Last year, I read my first book on power and privilege. While reading it I felt like I went through the five stages of grief, but backwards:
1. Acceptance: "YES. This makes so much sense. I feel less isolated, less crazy."
2. Depression: "Does this mean I don't have a lot of power to change my situation? How powerful are the forces of power and privilege? What if they're too powerful?"
3. Bargaining: "Maybe if I work really hard I can overcome this and it won't matter."
4. Anger: "I thought we lived in a meritocracy. This is so unfair! And I feel so guilty for all the privileges I DO have. It's so unfair to other people! This is not right."
Then comes denial, but to be honest, the idea of power and privilege isn't something I've ever been able to deny. I've just seen it too much to even trick myself for a moment that it isn't true. I tried that in high school, before I knew what power and privilege was, and was given a reality check when I became a tutor in college and realized wealthy kids had thousands of dollars invested in their SAT tutoring and college application processes; while money can't buy happiness, I saw, for the first time, that it can buy opportunity.
But this never made me angry, necessarily, at least not at the wealthy parents and kids themselves. I get it. At least these parents care enough to want to invest their resources in their kids. I don't see anything wrong with that.
But what about all the people who can't do that even though they want to? How can they compete with that?
I don't have the answers, but I do have something to share: the final realization that came to me in my grief over power and privilege.
It happened at a Boys and Girls Club.
This past summer I started volunteering to see if I could offer some mentorship and homework help to the middle and high schoolers, but I soon realized there was no way I could only stick to working with one age group. The elementary-school kids stole my heart too. It was love at first Frozen-sing-along (some of the kids called me Elsa, and I loved it).
On one afternoon, a second grader came to me crying after being on the receiving end of a cruel comment from another student. I consoled her with a compliment opposite the cruel remark, and she brightened instantly. In a flash, these four words planted themselves behind my eyes.
Love is the thing.
I know it's simple. But I don't think it's fluffy. I think it matters.
Love may not raise test scores. But I think it creates the kind of safety net that helps people develop the kind of resilience and skills and motivation they need to fight through whatever lack of privilege they may have been born into.
The greatest privilege I have is two loving parents who believed and still believe in me. The more I read about crime, prison, poverty - the more it seems that not having some form of love or positive role model is what drives people to the outskirts of society. When I hear Angel Sanchez (now a very successful pre-law student) talk about why he joined a gang -- not to be violent, but for respect, friendship -- it reminds me how powerful being born into the privilege of love is. It is a privilege. Maybe the greatest of all.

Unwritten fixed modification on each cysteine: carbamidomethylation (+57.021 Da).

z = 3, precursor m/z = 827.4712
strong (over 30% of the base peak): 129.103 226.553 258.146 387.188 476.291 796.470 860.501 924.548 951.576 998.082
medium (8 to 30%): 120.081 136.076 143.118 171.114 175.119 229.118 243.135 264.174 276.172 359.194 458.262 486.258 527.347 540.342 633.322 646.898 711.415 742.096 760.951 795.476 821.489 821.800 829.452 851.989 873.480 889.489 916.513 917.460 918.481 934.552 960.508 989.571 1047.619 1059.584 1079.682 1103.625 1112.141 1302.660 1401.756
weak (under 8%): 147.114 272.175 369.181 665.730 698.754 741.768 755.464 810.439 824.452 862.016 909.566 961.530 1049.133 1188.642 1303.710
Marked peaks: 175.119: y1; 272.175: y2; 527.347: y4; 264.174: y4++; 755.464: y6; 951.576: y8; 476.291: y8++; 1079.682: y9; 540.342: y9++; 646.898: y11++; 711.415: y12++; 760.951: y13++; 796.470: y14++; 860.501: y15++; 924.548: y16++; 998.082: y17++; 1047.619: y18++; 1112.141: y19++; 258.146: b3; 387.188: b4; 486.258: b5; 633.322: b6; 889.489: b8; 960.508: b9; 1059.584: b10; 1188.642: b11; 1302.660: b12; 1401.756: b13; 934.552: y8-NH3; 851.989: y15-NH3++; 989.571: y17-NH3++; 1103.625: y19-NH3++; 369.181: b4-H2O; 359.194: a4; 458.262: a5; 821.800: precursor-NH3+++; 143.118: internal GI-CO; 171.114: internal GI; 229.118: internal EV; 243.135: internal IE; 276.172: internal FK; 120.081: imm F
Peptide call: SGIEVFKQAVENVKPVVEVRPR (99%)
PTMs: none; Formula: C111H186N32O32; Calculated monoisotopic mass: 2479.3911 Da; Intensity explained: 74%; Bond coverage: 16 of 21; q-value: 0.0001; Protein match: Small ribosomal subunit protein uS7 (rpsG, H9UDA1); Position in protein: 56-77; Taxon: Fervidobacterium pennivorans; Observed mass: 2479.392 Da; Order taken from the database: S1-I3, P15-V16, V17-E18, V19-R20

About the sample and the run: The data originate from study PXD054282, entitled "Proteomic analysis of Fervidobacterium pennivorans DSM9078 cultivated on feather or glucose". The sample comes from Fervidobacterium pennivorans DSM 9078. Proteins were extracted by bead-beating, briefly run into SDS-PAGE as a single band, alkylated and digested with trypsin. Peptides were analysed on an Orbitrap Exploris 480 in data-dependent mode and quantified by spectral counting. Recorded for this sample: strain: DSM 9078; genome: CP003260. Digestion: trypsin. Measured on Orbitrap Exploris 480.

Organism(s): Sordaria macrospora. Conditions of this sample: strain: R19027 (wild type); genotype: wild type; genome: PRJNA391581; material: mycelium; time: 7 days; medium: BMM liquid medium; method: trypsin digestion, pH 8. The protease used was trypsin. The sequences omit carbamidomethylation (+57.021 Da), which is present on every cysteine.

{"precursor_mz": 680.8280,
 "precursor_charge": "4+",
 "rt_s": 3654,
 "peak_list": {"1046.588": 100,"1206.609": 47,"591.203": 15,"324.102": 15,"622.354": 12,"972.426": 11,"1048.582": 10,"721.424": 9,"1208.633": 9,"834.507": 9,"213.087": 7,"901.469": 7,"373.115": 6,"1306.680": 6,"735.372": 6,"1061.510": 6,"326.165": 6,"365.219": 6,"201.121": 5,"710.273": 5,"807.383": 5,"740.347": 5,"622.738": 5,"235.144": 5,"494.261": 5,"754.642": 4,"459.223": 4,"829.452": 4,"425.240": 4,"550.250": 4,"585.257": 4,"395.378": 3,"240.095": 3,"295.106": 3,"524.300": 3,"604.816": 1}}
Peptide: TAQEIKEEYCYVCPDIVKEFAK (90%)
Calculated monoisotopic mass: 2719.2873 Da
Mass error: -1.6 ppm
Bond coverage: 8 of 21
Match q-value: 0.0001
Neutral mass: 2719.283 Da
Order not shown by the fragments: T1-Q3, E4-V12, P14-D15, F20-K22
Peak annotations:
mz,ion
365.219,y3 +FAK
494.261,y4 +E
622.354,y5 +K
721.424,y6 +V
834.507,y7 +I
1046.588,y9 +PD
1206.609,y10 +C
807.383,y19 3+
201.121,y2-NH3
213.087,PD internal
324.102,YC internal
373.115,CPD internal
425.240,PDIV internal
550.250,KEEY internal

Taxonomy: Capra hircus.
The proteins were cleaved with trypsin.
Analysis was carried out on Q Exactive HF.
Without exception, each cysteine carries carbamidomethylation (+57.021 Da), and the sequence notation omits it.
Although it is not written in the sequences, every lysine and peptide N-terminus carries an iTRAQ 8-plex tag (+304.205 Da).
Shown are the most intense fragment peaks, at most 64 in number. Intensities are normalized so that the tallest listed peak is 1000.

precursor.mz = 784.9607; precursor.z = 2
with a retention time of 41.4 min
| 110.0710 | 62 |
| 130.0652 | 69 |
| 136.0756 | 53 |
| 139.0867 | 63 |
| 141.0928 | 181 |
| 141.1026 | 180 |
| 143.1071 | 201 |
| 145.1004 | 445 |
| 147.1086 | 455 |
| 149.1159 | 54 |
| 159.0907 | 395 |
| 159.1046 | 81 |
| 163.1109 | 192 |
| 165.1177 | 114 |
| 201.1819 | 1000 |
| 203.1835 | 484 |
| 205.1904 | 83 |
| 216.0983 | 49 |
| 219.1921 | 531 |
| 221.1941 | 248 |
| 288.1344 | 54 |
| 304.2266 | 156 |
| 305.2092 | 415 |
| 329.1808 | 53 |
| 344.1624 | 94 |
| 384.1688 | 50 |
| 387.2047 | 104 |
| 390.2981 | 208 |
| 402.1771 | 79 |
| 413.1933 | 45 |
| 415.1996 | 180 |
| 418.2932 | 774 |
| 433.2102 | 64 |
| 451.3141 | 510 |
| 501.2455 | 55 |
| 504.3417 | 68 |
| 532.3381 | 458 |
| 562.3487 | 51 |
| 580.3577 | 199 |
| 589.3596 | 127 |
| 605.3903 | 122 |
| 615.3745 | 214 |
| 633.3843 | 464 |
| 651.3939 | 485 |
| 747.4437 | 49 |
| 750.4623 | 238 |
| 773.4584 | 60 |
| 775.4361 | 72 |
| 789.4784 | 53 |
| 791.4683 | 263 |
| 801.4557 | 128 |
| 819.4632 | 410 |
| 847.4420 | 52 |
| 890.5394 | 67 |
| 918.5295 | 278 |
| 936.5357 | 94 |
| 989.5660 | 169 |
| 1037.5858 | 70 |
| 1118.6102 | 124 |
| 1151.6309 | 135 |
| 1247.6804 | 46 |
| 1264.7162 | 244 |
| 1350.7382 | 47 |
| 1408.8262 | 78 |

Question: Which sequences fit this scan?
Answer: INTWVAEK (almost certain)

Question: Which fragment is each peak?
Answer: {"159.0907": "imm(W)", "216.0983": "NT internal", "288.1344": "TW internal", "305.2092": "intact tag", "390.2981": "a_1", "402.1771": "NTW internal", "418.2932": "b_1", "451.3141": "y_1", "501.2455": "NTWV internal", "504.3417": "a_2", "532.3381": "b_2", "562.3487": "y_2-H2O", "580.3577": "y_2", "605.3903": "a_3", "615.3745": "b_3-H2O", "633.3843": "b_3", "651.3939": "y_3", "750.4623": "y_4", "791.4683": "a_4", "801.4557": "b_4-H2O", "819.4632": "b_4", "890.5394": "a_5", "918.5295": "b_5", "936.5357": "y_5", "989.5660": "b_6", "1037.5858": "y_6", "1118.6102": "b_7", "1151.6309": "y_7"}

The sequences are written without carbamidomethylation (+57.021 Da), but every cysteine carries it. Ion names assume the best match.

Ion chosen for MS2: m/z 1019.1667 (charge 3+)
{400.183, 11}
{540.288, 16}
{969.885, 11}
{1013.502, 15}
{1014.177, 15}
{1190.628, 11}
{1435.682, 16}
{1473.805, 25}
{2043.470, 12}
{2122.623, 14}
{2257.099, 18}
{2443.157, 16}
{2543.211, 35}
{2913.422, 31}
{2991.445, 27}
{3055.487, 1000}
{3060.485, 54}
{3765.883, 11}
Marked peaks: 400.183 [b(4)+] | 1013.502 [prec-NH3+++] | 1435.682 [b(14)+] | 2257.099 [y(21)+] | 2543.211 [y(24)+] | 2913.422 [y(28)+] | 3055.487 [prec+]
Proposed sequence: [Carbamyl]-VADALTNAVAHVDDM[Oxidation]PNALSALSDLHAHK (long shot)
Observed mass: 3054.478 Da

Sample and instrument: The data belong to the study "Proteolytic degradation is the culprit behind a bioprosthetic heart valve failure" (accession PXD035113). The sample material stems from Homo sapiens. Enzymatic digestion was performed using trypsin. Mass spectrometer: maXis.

And while you can't always control your place on its receiving end, the good news is that you can bestow this privilege for free, to anyone you meet.
Recently a friend shared on her Facebook wall a response Toni Morrison gave to a question about the greatest thing a parent could give their child: "Does your face light up when they walk in the room?"
I teared up when I read that because I thought about how accurately it described my parents. What did I do to deserve that privilege? The honest answer? Nothing.
And my heart breaks for those who've lost their parents, or for those who never quite had someone light up when they walk into a room. It's not fair.
So all I can think to do, when it comes to being on the receiving end of any form of unearned privilege for that matter, is to share it.
Light up when your students, your kids, your friends, your family, walk into a room. Think about how a baby reacts when you look him or her in the eye and smile - the gift of attention.
When in doubt, love is the thing.
I think it can get people through a lot more than we realize, and maybe, just maybe, help combat some of the unfair and unearned disadvantages many people have to overcome.
Thank you to all of you who love, even when no one notices, even when no one says thank you. You know who you are.
And thanks mom and dad.